Simply Business

3 Common MAP Violations You Should Know About

Hand arrange wood letters as Pricing wordRegardless if you have flexible or stringent MAP policy rules in place, you always need to be on the lookout for MAP compliance. It is immensely crucial that you keep yourself on your toes at all times through MAP policy monitoring and know which indications to watch out for when it comes to potential MAP violation loopholes.

To start, below are three of the most common red flags.

1. The “Add to Cart” to know Price Scheme

More often than not, MAP policies strictly apply to advertised and listed prices, which is technically anything before completing checkout or adding products to an online shopping cart. This means that if you don’t include this in your list of MAP violations, unscrupulous retailers of your products won’t be in violation of your MAP policy and could get away with offering a reduced or inflated price of your products.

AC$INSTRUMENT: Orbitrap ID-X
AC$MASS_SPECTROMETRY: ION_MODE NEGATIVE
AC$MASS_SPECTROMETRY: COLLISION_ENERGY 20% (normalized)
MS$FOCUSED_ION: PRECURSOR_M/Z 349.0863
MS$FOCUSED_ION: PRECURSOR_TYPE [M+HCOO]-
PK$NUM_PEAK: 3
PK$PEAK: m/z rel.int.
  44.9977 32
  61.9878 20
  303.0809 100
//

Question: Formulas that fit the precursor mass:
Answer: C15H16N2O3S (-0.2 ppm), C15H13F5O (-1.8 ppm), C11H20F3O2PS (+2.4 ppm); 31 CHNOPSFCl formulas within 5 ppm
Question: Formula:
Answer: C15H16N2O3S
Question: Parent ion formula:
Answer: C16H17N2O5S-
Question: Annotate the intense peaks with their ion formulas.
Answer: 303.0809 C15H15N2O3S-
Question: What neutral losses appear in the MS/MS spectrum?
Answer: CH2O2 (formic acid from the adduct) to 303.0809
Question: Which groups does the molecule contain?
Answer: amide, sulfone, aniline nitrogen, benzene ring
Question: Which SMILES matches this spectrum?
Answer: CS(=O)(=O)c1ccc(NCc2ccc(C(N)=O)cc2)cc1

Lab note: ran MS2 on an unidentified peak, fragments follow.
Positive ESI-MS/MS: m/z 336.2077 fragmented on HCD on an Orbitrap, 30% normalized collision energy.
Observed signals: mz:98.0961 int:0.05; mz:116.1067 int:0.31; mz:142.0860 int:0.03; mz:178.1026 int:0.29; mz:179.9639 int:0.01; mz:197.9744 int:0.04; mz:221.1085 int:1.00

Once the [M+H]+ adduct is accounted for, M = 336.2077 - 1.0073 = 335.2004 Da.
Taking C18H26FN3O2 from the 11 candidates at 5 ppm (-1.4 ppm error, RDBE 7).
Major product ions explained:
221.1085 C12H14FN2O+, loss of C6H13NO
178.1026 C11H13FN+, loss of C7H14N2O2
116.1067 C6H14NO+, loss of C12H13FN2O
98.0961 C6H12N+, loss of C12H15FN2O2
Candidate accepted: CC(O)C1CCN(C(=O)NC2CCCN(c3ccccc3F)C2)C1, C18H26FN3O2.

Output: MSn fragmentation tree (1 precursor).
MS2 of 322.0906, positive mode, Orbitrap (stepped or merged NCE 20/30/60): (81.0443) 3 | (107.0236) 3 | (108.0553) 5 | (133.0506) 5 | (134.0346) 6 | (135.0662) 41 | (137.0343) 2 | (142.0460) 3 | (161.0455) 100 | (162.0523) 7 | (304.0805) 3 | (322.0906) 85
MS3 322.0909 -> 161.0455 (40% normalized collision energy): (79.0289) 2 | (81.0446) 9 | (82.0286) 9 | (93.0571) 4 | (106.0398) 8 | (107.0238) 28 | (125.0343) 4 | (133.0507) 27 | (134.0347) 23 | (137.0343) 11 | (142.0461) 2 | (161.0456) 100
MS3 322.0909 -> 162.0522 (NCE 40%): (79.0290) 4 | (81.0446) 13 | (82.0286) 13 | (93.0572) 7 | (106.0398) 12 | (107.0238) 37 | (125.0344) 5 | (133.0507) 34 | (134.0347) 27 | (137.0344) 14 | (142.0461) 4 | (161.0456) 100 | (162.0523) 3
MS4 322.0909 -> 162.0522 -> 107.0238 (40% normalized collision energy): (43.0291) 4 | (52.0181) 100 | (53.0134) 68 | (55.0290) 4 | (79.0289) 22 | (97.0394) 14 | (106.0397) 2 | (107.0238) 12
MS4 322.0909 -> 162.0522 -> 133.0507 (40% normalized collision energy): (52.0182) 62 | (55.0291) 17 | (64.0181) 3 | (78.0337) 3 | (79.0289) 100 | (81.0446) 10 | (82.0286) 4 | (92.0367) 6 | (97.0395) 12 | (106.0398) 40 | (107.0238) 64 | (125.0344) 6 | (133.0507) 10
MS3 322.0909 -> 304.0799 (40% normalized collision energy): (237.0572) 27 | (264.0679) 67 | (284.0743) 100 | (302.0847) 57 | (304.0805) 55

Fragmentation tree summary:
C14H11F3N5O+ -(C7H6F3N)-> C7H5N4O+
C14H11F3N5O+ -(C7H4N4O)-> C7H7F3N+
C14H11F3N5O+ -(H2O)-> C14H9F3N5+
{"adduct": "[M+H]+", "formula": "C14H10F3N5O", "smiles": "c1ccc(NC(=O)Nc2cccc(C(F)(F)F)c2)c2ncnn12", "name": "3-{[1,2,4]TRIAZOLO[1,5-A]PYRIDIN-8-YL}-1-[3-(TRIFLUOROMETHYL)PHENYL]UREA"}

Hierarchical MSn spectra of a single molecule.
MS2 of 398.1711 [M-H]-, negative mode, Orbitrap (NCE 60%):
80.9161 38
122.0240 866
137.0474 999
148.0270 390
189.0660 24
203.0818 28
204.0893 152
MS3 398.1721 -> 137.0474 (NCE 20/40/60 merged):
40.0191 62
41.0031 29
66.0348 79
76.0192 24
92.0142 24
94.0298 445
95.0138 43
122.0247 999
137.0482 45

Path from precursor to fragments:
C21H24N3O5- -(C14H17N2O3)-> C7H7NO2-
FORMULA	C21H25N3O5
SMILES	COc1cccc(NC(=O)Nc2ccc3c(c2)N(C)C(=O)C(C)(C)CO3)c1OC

2. The “Click to See Price” or “Contact to Know Price” Scheme

You’ve probably experienced this while shopping online: finding a product that you want to purchase but then not knowing about the price outright because you need to click something or call someone for the actual price. Although this is somewhat seen as an inconvenience to shoppers, it’s a smart way to circumvent MAP policies. Again, you should include this in your list of violations so that deceitful retailers won’t benefit from this scheme.

3. The BOGO or “Buy One, Get One Item Free”

This is probably the most obvious violation of the three, and unless you have an ongoing promotion for your products, this is an outright MAP violation since the seller is selling your products below MAP, plus the free item’s value would effectively discount the value of the one that’s going to be paid. And because the BOGO scheme is typically implemented as a promo, the price is often advertised, which means that the seller implementing the BOGO promotion is in clear violation of your MAP Policy.

Put simply, if your MAP policy doesn’t specify these common violations, you should modify your policy to include them. You should also be vigilant in tracking retailers that engage in these activities, let them know the consequences and continue monitoring them. If you’re unsure as to what you should do next, consider consulting a MAP policy monitoring specialist to help you out.